Father’s Day

Sunday is Father’s Day. My dad was a regular 24/7 father and the words I’ve written about him don’t go very far to show the man he was, probably because that’s the only way I see him – as just dad. Fathering comes in lots of different packages. Father’s Day is a day to honour the men who may not have fathered us but are there as our mentors and guides,  men whose children are adopted, men who stay part of their children’s lives in spite of divorce, step-fathers and men whose own experience of being fathered has made it difficult for them to father well.

You might also like to read In Praise of Young Dads. (Find in From Where I Sit)

Happy Father’s Day!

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It happens sometimes – a man getting out of a car and as he turns around I think for a moment it is my dad.  It isn’t of course. My father has been dead for some years, but that fleeting glance picked up something familiar, something that I recognised as ‘dad-like’.

I don’t remember having any expectations about how fathers should be or could be when I was growing up. He was just dad; he went to work, he drove the car, he barracked for Fitzroy, he paid for my Catholic education and put money in the plate at Sunday Mass and spent a lot of time protecting Australia from a supposed communist threat. I am forever grateful that he encouraged me to read and to use words well. Any regrets hover around the fact that while he treated me with respect it was not the kind of hands-on love that lingers in the memory.

So when my grandson  takes off like a little Japanese bullet train accompanied by a “daddy, daddy”  sound track as he hears garage door sounds signaling that his dad is back from cricket training,  I sometimes wonder what it would have been like if my father and I had shared a similar bond all those years ago.  Unlike me, my father’s great grandson, is growing up in an environment where the father is absolutely central to his experience of the world.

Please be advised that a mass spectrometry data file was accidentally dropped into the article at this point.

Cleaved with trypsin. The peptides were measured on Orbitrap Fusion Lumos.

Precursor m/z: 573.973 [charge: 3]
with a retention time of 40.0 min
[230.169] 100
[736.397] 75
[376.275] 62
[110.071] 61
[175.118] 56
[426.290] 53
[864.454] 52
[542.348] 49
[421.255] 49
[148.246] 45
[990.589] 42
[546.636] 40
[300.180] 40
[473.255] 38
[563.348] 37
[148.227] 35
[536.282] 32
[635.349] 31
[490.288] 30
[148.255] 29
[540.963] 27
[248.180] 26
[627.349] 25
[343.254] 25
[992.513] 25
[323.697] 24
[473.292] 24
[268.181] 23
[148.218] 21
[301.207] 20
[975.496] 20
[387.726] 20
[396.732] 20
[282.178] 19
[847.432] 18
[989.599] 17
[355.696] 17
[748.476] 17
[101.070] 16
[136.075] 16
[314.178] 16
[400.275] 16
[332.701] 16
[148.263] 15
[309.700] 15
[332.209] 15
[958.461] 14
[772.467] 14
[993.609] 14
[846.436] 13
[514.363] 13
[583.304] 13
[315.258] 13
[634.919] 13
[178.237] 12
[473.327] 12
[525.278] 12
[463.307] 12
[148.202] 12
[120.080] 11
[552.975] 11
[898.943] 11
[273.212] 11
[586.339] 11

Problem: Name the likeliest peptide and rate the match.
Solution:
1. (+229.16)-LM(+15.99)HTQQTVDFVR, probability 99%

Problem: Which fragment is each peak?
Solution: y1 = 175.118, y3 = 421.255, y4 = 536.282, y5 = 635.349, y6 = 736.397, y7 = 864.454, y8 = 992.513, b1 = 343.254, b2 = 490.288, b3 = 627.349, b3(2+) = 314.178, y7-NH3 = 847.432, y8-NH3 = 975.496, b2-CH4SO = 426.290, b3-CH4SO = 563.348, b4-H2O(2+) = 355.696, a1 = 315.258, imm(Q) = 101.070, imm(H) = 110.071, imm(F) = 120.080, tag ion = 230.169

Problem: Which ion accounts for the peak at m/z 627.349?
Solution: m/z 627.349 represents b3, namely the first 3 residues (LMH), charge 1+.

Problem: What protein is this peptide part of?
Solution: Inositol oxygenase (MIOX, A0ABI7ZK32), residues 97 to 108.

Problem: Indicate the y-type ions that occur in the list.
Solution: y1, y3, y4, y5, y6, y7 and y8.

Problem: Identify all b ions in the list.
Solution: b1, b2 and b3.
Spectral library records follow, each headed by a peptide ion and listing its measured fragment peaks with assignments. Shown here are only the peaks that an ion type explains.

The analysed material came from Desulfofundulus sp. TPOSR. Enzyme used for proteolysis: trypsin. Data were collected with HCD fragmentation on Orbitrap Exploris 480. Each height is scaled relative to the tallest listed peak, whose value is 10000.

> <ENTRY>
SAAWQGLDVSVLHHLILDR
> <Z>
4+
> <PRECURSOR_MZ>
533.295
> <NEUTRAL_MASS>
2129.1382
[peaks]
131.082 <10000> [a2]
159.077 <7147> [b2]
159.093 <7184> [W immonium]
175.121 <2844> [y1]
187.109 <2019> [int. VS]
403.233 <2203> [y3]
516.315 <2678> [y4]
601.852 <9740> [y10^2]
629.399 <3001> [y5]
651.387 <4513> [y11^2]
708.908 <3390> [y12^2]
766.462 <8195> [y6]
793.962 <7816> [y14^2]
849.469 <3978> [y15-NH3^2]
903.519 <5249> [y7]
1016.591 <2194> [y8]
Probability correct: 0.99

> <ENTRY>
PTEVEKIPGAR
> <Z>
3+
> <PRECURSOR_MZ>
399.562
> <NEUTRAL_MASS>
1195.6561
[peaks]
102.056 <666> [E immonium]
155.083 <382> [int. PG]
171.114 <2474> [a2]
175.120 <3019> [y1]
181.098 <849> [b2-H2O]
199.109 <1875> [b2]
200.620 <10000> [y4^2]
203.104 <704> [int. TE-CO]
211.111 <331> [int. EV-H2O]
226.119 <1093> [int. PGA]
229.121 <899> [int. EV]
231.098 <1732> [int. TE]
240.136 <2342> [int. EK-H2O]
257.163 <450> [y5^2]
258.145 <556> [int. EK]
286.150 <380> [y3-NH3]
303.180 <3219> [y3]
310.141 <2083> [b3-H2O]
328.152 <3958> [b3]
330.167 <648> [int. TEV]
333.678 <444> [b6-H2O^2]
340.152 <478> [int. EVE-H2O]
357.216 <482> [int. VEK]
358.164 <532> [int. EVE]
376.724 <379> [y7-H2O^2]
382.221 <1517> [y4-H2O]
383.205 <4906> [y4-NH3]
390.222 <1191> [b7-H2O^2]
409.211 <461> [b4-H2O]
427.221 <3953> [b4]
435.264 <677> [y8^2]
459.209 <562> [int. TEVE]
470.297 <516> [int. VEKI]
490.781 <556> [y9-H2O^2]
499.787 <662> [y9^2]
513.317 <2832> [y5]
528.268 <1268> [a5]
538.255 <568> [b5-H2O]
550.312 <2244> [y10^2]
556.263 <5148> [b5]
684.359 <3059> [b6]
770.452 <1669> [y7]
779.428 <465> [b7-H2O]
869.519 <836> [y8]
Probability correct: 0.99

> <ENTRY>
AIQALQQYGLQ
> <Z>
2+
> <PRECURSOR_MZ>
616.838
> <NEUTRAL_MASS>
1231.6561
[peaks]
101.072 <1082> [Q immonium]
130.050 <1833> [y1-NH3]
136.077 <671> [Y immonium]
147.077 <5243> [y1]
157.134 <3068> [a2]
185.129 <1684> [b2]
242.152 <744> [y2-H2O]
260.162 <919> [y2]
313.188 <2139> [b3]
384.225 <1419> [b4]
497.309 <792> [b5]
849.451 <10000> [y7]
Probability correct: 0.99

My father was born in the first decade of the twentieth century, the eldest child of a father who was already in his fifties – a hard, somewhat unfeeling kind of man. The family were comfortable but didn’t value education and so dad left school at Grade 8 instead of going on to further education. He worked right through the Depression years and spent WW2 in a Melbourne munitions factory,  (though if you look up Army records he is listed as serving in New Guinea- his identity stolen by a younger brother. Why? Who knows? A family mystery!)  He married a country girl who liked the city, had four children, retired early so that he could indulge a passion for overseas travel, and was headed for 100 when he died. He relished history, loved a bargain, told all and sundry what spendthrifts his four children were and periodically wrote biting letters to the newspapers about political matters.

It wasn’t until I was widowed and a grandmother that I began to appreciate my father. He invited me to share his house. My brothers were skeptical but I had never let that stop me. Now when you live by yourself it’s easy to fall into the trap of thinking that your ways of keeping house are best.  Dad and I both had to make adjustments, to check out occasional misunderstandings and make allowances for different ways of doing things. Those two years living with dad were hard sometimes – he really was very opinionated – but he was also interesting and alive, ready to take on new challenges as long as they didn’t involve eating vegetables or salad. He never did come to accept the smell of onions, garlic or curry in ‘his’ kitchen.

We discovered we liked the same TV programs so the evenings were companionable. We talked about lots of things- earth-shattering and banal – and even if I had occasionally to hold my tongue, it was adult talk and we had both been starved of everyday adult company. He never actually stopped being the father, but it was a more comfortable, adult relationship and I discovered that he could  give me a hug and even tell me he loved me. Now that wasn’t the dad I remembered from childhood.

When I was clearing out his wardrobe after he died, I held his favorite shoes in my hands for a long time. The scuffmarks, the impressions of toes, the polish or lack of, the worn heels and soles, all showed traces of who he had been, what his  life had been like in the years since my mother’s death. Shoes were his one extravagance and be wore them for years. They were the shoes of an active man, someone whose feet were firmly on the ground, whose journey had begun ninety seven years earlier in a little cottage in Yarra St Abbotsford. Those shoes had travelled the world and walked him to daily Mass – always sitting away from others so he didn’t have to share a sign of peace. But that was how my dad was!

As I placed the shoes in a bag for disposal  I knew that while I could never walk in my father’s shoes, either literally or figuratively, my life  journey and my faith journey are linked to his, and for that I give thanks.

Judith Lynch 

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